Lessons Along the Path

“The path is like a busy, broad highway, complete with roadblocks, accidents, construction work, and police. It is quite terrifying. Nevertheless it is majestic, it is the great path. ‘From today onward until the attainment of enlightenment I am willing to live with my chaos and confusion as well as with that of all other sentient beings. I am willing to share our mutual confusion.’ So no one is playing a one-upmanship game. The bodhisattva is a very humble pilgrim who works in the soil of samsara to dig out the jewel embedded in it.” ~ Chögyam Trungpa Rinpoche

aerial photo of black spiral staircase
Photo by Axel Vandenhirtz on Pexels.com

Everything changes

be kind and grateful as much as possible

eat local, wholesome foods, mindfully

consume ideas that are wholesome, nourishing, and in alignment with nature.

be in touch with your precious breath

take time each day for a yoga and meditation practice

cultivate loving relationships with all beings including yourself

choose to slow down

choose to let your emotions arise and pass away, even the difficult ones, even the excruciating ones, even the ecstatic bliss

release the delusion of “I, me, mine”

(Buddhist teacher Joseph Goldstein says, “Nothing whatsoever is to be clung to as me or mine.” This isn’t easy, since it happens multiple times per minute. My bed. My house. My body. My child. My pet. My happiness.)

watch life as it unfolds and remember that “I” am nothing but a collection of ever-changing molecules in human form who has been given this day to live, breathe, love, and make mistakes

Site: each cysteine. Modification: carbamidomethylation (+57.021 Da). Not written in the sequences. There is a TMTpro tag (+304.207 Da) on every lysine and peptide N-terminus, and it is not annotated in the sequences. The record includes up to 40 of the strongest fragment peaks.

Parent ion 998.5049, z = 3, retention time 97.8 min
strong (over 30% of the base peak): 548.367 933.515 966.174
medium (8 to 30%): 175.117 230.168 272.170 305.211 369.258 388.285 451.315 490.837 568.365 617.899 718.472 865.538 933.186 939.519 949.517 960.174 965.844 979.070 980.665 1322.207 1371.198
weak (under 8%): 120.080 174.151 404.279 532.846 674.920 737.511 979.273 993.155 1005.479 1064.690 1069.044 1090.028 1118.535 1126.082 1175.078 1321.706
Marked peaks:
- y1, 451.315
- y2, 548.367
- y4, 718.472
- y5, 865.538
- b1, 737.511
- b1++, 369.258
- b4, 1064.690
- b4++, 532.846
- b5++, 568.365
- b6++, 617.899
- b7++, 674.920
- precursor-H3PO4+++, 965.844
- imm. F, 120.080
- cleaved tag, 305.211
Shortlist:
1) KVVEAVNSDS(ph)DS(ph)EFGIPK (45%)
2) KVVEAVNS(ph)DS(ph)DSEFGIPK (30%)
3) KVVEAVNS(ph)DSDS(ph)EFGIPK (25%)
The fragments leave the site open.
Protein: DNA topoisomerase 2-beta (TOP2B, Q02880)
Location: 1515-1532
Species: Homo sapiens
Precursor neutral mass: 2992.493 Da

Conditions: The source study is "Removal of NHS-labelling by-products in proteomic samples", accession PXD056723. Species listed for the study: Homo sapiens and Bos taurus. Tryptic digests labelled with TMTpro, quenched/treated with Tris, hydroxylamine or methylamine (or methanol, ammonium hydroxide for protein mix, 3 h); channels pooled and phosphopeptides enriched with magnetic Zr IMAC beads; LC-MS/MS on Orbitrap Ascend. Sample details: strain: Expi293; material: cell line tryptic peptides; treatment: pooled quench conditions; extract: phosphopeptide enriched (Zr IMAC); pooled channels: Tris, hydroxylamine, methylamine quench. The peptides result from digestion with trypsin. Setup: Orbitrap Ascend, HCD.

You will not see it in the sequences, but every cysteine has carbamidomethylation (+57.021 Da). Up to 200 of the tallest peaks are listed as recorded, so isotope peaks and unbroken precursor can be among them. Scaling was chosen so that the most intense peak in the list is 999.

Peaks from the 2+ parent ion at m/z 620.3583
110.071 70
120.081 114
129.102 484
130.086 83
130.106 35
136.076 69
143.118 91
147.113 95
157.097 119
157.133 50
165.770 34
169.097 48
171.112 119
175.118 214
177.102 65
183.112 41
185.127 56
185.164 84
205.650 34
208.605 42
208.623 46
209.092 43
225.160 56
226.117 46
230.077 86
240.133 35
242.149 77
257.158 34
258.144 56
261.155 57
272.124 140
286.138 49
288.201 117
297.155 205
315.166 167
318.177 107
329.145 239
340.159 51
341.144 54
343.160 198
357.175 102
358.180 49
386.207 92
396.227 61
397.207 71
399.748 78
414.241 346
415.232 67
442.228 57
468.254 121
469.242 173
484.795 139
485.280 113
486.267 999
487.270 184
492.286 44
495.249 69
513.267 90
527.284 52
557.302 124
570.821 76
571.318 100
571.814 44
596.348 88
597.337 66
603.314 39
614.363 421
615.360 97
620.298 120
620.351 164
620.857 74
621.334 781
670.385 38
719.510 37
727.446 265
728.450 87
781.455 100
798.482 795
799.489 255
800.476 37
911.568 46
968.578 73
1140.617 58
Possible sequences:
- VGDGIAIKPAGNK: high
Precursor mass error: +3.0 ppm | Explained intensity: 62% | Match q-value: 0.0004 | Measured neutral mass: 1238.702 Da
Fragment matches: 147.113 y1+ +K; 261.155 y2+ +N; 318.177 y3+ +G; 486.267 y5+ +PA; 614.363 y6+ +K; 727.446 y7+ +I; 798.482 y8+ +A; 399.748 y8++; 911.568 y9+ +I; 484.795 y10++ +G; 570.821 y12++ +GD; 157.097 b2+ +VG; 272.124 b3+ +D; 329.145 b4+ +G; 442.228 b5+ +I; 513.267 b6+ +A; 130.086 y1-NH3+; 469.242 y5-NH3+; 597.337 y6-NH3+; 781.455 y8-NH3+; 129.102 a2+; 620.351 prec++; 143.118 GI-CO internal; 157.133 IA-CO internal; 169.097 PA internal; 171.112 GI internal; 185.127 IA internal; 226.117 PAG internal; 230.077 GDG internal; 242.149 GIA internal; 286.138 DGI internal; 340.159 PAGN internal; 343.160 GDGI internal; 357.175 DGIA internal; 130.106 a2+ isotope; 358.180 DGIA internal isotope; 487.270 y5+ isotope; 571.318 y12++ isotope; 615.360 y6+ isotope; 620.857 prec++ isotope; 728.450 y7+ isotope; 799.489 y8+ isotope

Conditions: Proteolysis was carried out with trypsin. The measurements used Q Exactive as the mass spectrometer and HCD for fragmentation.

[Read original post on elephant journal]

5 Ways to Find Balance & Bliss in Daily Life


Our past does not have to define or confine us. We have the power to choose, now, in this moment, to say YES or NO or MAYBE. We have the power to affect our present and future, yet the wisdom to know that there are many things outside the realm of our control.

Finding our balance is lifelong work. If we were perfectly balanced all the time, that wouldn’t be much fun, would it? We wouldn’t appreciate the times when we find balance because there would be nothing to compare it to, no growth, just a stagnant, too-easy, status-quo balance.

Here are some wonderful ways to cultivate more balance and wellness into our daily lives:

1) When you wake up every day, repeat this Shantideva verse three times (Pema Chodron swears by it):

Just as all the Buddhas of the past
Embraced the awakened attitude of mind,
And in the precepts of the bodhisattvas
Step by step abode and trained,
Just so, and for the benefit of beings,
I will also have this attitude of mind,
And in those precepts, step by step,
I will abide and train myself.

Bodhisattvas are human beings who strive to benefit all beings (including themselves) and choose to stay in the human realm helping inspire everyone to achieve enlightenment. The precepts include a long list of things to avoid (killing, stealing, etc.), the Buddhist version of the ten commandments. What it all boils down to is cultivating openness, honesty, compassion, loving kindness and equanimity.